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Automated Soil-Sampling System

08/11/2014 @ 5:03pm

The details are in the dirt. It’s a fact that has become even more clear as both tillage practices and advanced technologies have demanded that soil samples be taken more comprehensively and intensively.

“I make a lot of decisions based on the outcome of the soil samples I take,” says Monroe, North Carolina, farmer Allan Baucom. “They are expensive decisions that I invest a lot of money in. Yet, I’m not always sure of the quality.”

Replacing the shovel

Historically, soil samples are gathered across an entire field to determine the average nutrient status and to provide a measure of nutrient variability. More often than not, the person assigned to this task was taking the measurements haphazardly.

“For a long time, I had the lowest-paid employees pulling samples because they were available. They were more interested in quantity rather than quality,” says Baucom. “That probably wasn’t smart, because the sample is too important to trust to just anyone.”

As the focus has narrowed to sample specific areas within a field, the methods to measure those variabilities have changed very little. “Soil sampling is still shovel work,” notes Baucom.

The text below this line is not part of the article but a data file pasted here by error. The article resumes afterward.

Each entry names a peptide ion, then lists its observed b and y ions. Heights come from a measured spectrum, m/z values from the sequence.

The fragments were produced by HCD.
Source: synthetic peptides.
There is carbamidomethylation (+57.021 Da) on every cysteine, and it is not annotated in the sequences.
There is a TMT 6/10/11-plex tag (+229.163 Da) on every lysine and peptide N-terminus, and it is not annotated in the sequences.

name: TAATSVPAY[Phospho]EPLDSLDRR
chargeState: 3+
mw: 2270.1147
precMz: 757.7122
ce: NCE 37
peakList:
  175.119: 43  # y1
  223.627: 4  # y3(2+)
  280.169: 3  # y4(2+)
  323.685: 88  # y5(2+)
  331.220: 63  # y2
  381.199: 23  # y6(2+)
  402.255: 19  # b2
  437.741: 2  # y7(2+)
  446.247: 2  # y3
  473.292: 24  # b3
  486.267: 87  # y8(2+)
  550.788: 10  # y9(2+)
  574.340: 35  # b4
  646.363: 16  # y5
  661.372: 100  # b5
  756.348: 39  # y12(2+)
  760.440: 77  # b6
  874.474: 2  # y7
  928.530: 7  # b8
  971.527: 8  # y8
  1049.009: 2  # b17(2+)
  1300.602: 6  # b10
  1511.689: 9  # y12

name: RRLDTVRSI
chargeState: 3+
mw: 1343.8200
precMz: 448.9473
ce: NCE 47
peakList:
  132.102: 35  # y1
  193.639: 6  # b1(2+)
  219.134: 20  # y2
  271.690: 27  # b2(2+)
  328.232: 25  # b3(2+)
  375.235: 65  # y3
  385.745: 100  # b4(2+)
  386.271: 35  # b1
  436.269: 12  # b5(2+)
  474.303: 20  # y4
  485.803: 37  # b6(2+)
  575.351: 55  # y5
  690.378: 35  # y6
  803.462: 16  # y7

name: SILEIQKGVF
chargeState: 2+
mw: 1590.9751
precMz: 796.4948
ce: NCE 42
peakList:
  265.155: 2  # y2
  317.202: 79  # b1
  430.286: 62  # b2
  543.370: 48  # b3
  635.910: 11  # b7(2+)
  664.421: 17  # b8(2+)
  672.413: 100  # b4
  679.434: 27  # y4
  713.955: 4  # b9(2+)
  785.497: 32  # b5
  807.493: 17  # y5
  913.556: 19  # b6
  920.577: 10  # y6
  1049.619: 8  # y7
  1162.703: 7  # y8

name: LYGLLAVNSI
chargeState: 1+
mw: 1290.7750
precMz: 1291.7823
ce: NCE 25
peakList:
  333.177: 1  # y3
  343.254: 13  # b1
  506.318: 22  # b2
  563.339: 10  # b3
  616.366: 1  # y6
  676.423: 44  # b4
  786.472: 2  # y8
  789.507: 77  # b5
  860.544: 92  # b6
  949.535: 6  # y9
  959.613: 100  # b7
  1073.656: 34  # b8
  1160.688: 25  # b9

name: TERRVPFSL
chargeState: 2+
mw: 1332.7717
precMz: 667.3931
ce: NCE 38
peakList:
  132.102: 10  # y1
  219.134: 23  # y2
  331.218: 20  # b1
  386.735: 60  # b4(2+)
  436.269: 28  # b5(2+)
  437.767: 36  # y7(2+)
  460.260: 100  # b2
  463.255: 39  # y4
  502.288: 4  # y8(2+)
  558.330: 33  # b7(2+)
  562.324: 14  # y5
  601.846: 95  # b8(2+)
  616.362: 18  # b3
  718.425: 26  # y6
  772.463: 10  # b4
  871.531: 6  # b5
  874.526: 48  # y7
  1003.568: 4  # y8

That’s why he custom-engineered the Falcon – an automated soil-sampling system.

“The premise was to develop a system for taking quality soil samples and doing it efficiently and effectively. The Falcon takes soil sampling from the prehistoric to the future. Gone are the days of time-consuming, labor-intensive, inconsistent, and tedious sample collection,” says Baucom. “Falcon technology delivers better samples and better analysis to make smarter input decisions.”

Weighing in at 2,200 pounds, at the heart of the ground-driven system is a 5-foot-diameter stainless steel drum. Once lowered, a probe takes a sample every 15 feet at a depth determined by the length of the probe, which can range from 4 to 12 inches.

When the sample is collected, the drum is raised and a 12-volt motor takes over, which continues to rotate it, mixing the soil. “This gives a good homogenous sample of the area being probed,” says Baucom.

A funnel then lowers into the drum, and the sample flows into an individual container. As the funnel returns to its original position, the tray rotates to ready itself for the next sample.

“All of this is done without stopping,” he notes. “It is completely on-the-fly.”
The tray holds 12 samples before it has to be replaced. “On average, the system gathers 12 samples every 40 minutes. When the tray is full, you go to the back of the machine and grab another tray to take further samples,” he explains.

The compartment on the back holds 12 trays. “In total, the system can hold 156 samples, which includes the tray collecting,” he says.

Upgrading service
For Rich Wildman, Agrinetix, Falcon has doubled the number of samples he takes per day while greatly improving the quality of each sample.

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